The Act provides that indigenous peoples can use their dialects in administrative and legal affairs handled by government agencies and in judicial proceedings to express their views, and the government agency concerned should provide translation services.  The CIP is to establish a database of indigenous language experts to meet the need for translators.  (Id. art. 13.)  It is also to compile, published in the indigenous languages, ordinances related to indigenous peoples’ affairs.  (Id. art. 17 ¶ 1.)  Local government agencies, schools, and public facilities in indigenous areas, some 55 townships throughout Taiwan, “can also compose official documents in indigenous languages as well as Chinese.”  (Indigenous Languages Development Act Takes Effect, supra; Indigenous Languages Development Act, art. 14.)

Signage for government agencies, schools, and public facilities in areas of indigenous peoples must be in the local indigenous language and signage for the local topography, monuments, tribes, streets, and public facilities in such regions should feature the local dialect and traditional indigenous names.  (Id. art. 16 ¶¶ 1 & 2.)

The Act further provides that schools should offer indigenous language courses in order to meet the needs of aboriginal students and encourage the teaching of indigenous languages (id. art. 19), train indigenous language teachers (id. art. 22), and promote academic research in indigenous languages by encouraging tertiary institutions to set up courses on indigenous languages and establish departments or degree programs related to the languages of indigenous peoples (id. art. 20).  The Act requires state-run indigenous media outlets to produce programs and publications to promote and teach indigenous languages (id. art. 23), and central and local authorities are to assist, reward, and subsidize the film, television, advertising, and radio broadcasts using indigenous languages (id. art. 24). 

Legal Background of the Act

One of the legal bases for the Act is article 10 of the Additional Articles of the Constitution, which states:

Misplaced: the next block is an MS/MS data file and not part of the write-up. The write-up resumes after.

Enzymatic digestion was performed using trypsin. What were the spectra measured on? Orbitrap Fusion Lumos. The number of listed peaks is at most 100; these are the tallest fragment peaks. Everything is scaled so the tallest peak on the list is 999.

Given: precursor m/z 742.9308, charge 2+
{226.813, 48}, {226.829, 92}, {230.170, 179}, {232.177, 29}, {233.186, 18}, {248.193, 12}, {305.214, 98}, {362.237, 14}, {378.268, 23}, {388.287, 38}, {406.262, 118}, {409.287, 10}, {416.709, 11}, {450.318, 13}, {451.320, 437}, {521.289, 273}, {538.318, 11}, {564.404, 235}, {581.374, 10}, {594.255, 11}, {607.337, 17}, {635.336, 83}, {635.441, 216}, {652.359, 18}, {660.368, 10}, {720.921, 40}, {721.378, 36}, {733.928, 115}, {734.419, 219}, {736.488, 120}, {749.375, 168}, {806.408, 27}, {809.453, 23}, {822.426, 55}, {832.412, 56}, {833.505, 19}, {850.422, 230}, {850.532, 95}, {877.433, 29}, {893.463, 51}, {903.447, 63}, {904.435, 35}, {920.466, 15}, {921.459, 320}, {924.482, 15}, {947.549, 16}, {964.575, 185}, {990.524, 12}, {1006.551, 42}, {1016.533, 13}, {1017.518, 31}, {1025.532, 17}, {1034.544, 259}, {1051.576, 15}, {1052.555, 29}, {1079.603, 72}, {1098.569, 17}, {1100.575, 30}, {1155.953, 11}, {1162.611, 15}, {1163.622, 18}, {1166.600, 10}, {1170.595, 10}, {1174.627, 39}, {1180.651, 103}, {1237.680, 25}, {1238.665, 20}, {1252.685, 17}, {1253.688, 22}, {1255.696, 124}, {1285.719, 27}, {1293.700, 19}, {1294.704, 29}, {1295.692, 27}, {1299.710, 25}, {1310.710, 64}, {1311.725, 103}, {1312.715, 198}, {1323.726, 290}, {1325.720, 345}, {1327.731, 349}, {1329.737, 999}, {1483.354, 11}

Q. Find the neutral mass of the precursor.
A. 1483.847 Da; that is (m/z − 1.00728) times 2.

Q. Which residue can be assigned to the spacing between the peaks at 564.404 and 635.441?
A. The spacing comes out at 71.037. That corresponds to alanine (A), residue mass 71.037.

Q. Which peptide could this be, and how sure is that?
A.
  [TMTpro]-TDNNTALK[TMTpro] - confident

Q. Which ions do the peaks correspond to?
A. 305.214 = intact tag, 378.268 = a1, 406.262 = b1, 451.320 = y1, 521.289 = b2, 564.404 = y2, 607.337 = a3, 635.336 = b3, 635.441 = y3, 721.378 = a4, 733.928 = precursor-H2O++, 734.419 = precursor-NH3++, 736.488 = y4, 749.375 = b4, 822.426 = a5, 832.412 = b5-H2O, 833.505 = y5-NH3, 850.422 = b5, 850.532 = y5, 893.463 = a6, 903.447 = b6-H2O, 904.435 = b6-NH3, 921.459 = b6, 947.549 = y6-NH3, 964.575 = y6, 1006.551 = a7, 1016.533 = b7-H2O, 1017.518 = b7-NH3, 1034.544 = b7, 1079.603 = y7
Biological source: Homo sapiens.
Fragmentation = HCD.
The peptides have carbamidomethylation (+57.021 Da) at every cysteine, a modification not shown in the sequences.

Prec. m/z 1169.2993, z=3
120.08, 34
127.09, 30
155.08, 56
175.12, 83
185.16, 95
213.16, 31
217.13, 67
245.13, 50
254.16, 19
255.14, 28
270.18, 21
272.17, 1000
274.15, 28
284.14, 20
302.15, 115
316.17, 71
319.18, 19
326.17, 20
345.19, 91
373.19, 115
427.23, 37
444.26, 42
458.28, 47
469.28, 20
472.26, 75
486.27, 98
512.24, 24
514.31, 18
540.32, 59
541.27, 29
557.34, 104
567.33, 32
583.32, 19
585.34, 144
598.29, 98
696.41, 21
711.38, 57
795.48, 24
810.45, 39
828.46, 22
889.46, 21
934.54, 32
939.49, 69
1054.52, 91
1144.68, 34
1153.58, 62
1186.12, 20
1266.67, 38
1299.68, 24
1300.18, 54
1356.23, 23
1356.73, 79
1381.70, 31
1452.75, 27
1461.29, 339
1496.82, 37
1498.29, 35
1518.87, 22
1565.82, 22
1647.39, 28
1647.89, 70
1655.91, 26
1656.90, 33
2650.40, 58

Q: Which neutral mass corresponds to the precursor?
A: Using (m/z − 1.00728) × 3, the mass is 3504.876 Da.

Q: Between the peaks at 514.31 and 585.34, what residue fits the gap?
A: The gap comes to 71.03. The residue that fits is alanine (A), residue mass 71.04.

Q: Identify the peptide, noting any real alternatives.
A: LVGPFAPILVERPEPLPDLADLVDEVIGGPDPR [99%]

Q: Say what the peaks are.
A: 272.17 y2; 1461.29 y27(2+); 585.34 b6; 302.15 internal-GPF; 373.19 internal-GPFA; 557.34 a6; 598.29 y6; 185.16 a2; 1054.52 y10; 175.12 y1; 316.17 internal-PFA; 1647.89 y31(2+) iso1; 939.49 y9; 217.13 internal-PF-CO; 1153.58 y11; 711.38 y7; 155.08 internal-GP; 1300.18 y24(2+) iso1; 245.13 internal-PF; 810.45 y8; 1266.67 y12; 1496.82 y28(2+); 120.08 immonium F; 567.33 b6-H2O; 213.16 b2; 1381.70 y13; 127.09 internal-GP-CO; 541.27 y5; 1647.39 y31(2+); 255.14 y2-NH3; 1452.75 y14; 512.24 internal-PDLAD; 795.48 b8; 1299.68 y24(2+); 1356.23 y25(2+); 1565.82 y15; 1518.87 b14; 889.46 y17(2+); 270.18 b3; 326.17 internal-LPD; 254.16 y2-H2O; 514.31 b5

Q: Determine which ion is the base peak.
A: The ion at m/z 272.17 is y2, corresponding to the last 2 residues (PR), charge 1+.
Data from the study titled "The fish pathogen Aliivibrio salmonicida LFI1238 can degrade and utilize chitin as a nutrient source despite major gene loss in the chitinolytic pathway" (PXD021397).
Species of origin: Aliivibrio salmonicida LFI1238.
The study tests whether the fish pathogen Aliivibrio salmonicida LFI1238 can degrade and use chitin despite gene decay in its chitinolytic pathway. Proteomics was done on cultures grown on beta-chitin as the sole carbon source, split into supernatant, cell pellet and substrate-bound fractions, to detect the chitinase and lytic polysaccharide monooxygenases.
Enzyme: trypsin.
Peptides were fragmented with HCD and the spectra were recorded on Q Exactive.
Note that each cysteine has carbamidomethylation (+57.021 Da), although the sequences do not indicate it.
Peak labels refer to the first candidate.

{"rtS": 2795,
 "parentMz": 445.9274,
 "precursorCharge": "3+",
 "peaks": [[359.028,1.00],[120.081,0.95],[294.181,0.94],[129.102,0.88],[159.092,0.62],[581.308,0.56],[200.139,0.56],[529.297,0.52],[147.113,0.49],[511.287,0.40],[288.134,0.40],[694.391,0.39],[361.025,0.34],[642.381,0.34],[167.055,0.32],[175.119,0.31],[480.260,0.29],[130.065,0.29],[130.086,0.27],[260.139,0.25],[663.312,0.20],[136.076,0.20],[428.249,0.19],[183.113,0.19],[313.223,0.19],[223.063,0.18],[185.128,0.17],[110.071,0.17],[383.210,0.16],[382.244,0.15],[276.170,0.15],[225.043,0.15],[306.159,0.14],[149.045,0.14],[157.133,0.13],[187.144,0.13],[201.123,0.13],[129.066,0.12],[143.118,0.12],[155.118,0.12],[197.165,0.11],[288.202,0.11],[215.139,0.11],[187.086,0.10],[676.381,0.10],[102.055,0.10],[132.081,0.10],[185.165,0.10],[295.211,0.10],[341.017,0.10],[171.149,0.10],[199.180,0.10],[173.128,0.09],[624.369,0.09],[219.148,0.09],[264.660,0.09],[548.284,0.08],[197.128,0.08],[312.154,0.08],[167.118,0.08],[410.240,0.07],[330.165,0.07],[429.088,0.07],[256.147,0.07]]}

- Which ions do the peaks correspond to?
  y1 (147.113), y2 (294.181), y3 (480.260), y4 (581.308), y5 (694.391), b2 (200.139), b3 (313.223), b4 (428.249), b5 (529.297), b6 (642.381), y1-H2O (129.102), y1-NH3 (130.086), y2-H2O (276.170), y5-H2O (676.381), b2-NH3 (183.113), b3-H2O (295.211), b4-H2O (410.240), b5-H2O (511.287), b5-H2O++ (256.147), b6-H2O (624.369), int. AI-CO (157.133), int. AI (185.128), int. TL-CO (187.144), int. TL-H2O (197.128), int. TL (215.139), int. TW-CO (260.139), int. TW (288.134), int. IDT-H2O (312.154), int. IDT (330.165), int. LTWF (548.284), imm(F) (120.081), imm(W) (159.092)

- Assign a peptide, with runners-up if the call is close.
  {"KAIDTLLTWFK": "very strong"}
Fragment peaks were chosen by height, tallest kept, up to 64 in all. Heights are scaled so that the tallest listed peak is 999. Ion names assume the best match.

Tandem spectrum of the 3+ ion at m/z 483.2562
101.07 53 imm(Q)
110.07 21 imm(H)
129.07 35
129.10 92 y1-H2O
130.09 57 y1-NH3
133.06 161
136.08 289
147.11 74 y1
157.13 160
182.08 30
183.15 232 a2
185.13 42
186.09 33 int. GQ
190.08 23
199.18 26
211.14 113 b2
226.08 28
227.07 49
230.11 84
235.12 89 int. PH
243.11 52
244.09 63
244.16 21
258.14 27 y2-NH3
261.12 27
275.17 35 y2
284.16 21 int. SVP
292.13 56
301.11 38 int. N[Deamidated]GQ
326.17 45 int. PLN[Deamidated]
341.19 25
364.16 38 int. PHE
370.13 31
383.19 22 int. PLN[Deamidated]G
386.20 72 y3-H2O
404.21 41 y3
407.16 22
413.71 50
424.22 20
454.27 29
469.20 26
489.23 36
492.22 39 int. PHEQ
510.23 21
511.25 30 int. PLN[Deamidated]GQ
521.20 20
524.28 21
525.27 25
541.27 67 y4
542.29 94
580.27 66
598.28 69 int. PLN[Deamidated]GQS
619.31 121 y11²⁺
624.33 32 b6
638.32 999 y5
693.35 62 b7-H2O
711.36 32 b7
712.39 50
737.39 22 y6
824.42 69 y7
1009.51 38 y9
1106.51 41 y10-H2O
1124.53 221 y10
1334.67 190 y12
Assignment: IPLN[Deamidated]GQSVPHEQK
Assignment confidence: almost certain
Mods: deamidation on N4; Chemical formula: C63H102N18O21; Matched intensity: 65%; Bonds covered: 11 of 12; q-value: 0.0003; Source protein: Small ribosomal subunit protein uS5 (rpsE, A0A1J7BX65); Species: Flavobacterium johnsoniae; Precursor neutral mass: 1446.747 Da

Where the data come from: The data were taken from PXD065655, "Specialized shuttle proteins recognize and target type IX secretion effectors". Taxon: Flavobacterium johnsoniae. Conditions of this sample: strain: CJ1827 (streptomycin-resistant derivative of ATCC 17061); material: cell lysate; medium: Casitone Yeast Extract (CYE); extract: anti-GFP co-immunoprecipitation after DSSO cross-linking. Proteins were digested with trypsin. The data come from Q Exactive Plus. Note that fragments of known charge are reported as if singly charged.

The State shall, in accordance with the will of the ethnic groups, safeguard the status and political participation of the aborigines.  The State shall also guarantee and provide assistance and encouragement for aboriginal education, culture, transportation, water conservation, health and medical care, economic activity, land, and social welfare, measures for which shall be established by law.  The same protection and assistance shall be given to the people of the Penghu, Kinmen, and Matsu areas.  (Additional Articles of the Constitution of the Republic of China on Taiwan (announced May 1, 1991, as last amended June 10, 2005),  art. 10 ¶ 11, ROC Database.)

The other legal basis is article 9 of the Indigenous People’s Basic Law of 2005, which provides: “[t]he development of indigenous language shall be stipulated by law.”

Among other pieces of legislation previously enacted to advance aboriginal rights and cultures in Taiwan are the Indigenous Traditional Intellectual Creations Protection Act of 2007 (promulgated on Dec. 26, 2007, as amended on Feb. 4, 2015) and the Indigenous Peoples Employment Rights Protection Act (promulgated on Oct. 31, 2001, as amended on Feb. 4, 2015) (both in ROC Database).  The 2001 Status Act for Indigenous Peoples was adopted with the stated aim of recognizing the status of indigenous peoples and protecting their rights.  (Status Act for Indigenous Peoples (promulgated on Jan. 17, 2001, as last amended on Dec. 3, 2008), ROC Database.  See also Wendy Zeldin, Taiwan: Draft Legislation on Indigenous Language Protection, GLOBAL LEGAL MONITOR (GLM) (Dec. 3, 2015).)

Background on Indigenous People in Taiwan

According to the CIP, “there are 42 dialects of Taiwan’s 16 officially recognized indigenous languages,” and of those languages, “Saisiyat is listed as severely endangered on the UNESCO [United Nations Educational, Scientific and Cultural Organization] atlas of endangered languages, while Kanakanavu, Kavalan, Hla’alua and Thao are designated as critically endangered.”  (Indigenous Languages Development Act Takes Effect, supra.)  UNESCO has also reportedly deemed Bunun to be “definitely endangered” and eight other of the languages (Amis, Atayal, Paiwan, Puyuma, Rukai, Truku, Tao, and Tsou) to be “vulnerable.”  (Id.; UNESCO Atlas of the World’s Languages in Danger (last updated June 13, 2017).)

The CIP is quoted as saying that Taiwan’s indigenous languages “play a crucial role in understanding the distribution of Austronesian languages in the Asia-Pacific region,” because research indicates that the island is “the ancestral homeland of Austronesian-speaking peoples.”  According to CIP statistics, about 530,000 persons, or 2.3% of Taiwan’s total population, belong to the tribes associated with the 16 recognized indigenous languages, and the presence of indigenous Malayo-Polynesian peoples in Taiwan reportedly dates back 12,000 to 15,000 years.  (Id.)